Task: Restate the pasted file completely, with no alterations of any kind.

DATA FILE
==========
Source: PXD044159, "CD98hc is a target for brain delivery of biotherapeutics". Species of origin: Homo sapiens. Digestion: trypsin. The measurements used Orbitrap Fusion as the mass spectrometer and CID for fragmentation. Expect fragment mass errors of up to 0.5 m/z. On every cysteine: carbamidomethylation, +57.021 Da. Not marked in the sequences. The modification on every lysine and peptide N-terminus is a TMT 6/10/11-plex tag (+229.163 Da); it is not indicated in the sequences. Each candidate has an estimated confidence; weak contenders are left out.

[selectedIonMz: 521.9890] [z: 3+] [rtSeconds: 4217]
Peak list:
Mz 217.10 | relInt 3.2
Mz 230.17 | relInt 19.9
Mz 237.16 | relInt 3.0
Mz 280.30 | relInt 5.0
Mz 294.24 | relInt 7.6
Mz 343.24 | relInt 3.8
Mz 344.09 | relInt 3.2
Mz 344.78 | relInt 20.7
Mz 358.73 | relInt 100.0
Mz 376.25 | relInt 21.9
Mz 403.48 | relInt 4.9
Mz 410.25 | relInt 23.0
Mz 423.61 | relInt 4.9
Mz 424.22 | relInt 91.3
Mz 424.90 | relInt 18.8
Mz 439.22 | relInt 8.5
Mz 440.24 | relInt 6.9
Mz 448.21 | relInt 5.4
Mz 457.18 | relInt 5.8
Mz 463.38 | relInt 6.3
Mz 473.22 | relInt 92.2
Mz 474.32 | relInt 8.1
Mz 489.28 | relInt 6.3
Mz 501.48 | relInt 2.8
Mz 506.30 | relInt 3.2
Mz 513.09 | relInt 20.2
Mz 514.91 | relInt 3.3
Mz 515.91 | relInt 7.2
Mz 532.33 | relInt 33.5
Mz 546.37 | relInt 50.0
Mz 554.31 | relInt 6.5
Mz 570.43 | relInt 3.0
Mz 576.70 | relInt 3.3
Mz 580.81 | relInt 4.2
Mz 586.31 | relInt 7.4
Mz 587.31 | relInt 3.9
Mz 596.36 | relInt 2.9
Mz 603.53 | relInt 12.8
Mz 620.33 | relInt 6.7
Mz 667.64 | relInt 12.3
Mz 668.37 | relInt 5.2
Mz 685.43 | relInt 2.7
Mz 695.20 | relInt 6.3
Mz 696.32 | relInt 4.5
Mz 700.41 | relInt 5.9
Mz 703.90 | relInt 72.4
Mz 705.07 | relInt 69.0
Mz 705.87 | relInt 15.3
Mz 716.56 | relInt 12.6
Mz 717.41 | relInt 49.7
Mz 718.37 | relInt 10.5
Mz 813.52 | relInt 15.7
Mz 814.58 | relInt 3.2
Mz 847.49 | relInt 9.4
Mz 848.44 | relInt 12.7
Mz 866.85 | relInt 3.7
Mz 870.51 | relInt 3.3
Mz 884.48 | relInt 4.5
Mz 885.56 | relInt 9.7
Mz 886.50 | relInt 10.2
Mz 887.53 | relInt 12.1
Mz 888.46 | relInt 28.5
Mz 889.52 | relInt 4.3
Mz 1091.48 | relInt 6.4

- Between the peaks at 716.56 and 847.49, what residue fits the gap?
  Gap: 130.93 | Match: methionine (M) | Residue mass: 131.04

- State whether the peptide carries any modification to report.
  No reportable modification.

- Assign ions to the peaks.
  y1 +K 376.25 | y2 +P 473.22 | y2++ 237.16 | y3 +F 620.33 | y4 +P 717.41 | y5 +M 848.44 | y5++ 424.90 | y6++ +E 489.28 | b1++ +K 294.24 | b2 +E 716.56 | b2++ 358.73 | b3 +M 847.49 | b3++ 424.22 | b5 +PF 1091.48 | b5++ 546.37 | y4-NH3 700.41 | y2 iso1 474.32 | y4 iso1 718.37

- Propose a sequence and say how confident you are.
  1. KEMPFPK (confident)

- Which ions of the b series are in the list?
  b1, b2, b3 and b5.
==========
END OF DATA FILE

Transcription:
Source: PXD044159, "CD98hc is a target for brain delivery of biotherapeutics". Species of origin: Homo sapiens. Digestion: trypsin. The measurements used Orbitrap Fusion as the mass spectrometer and CID for fragmentation. Expect fragment mass errors of up to 0.5 m/z. On every cysteine: carbamidomethylation, +57.021 Da. Not marked in the sequences. The modification on every lysine and peptide N-terminus is a TMT 6/10/11-plex tag (+229.163 Da); it is not indicated in the sequences. Each candidate has an estimated confidence; weak contenders are left out.

[selectedIonMz: 521.9890] [z: 3+] [rtSeconds: 4217]
Peak list:
Mz 217.10 | relInt 3.2
Mz 230.17 | relInt 19.9
Mz 237.16 | relInt 3.0
Mz 280.30 | relInt 5.0
Mz 294.24 | relInt 7.6
Mz 343.24 | relInt 3.8
Mz 344.09 | relInt 3.2
Mz 344.78 | relInt 20.7
Mz 358.73 | relInt 100.0
Mz 376.25 | relInt 21.9
Mz 403.48 | relInt 4.9
Mz 410.25 | relInt 23.0
Mz 423.61 | relInt 4.9
Mz 424.22 | relInt 91.3
Mz 424.90 | relInt 18.8
Mz 439.22 | relInt 8.5
Mz 440.24 | relInt 6.9
Mz 448.21 | relInt 5.4
Mz 457.18 | relInt 5.8
Mz 463.38 | relInt 6.3
Mz 473.22 | relInt 92.2
Mz 474.32 | relInt 8.1
Mz 489.28 | relInt 6.3
Mz 501.48 | relInt 2.8
Mz 506.30 | relInt 3.2
Mz 513.09 | relInt 20.2
Mz 514.91 | relInt 3.3
Mz 515.91 | relInt 7.2
Mz 532.33 | relInt 33.5
Mz 546.37 | relInt 50.0
Mz 554.31 | relInt 6.5
Mz 570.43 | relInt 3.0
Mz 576.70 | relInt 3.3
Mz 580.81 | relInt 4.2
Mz 586.31 | relInt 7.4
Mz 587.31 | relInt 3.9
Mz 596.36 | relInt 2.9
Mz 603.53 | relInt 12.8
Mz 620.33 | relInt 6.7
Mz 667.64 | relInt 12.3
Mz 668.37 | relInt 5.2
Mz 685.43 | relInt 2.7
Mz 695.20 | relInt 6.3
Mz 696.32 | relInt 4.5
Mz 700.41 | relInt 5.9
Mz 703.90 | relInt 72.4
Mz 705.07 | relInt 69.0
Mz 705.87 | relInt 15.3
Mz 716.56 | relInt 12.6
Mz 717.41 | relInt 49.7
Mz 718.37 | relInt 10.5
Mz 813.52 | relInt 15.7
Mz 814.58 | relInt 3.2
Mz 847.49 | relInt 9.4
Mz 848.44 | relInt 12.7
Mz 866.85 | relInt 3.7
Mz 870.51 | relInt 3.3
Mz 884.48 | relInt 4.5
Mz 885.56 | relInt 9.7
Mz 886.50 | relInt 10.2
Mz 887.53 | relInt 12.1
Mz 888.46 | relInt 28.5
Mz 889.52 | relInt 4.3
Mz 1091.48 | relInt 6.4

- Between the peaks at 716.56 and 847.49, what residue fits the gap?
  Gap: 130.93 | Match: methionine (M) | Residue mass: 131.04

- State whether the peptide carries any modification to report.
  No reportable modification.

- Assign ions to the peaks.
  y1 +K 376.25 | y2 +P 473.22 | y2++ 237.16 | y3 +F 620.33 | y4 +P 717.41 | y5 +M 848.44 | y5++ 424.90 | y6++ +E 489.28 | b1++ +K 294.24 | b2 +E 716.56 | b2++ 358.73 | b3 +M 847.49 | b3++ 424.22 | b5 +PF 1091.48 | b5++ 546.37 | y4-NH3 700.41 | y2 iso1 474.32 | y4 iso1 718.37

- Propose a sequence and say how confident you are.
  1. KEMPFPK (confident)

- Which ions of the b series are in the list?
  b1, b2, b3 and b5.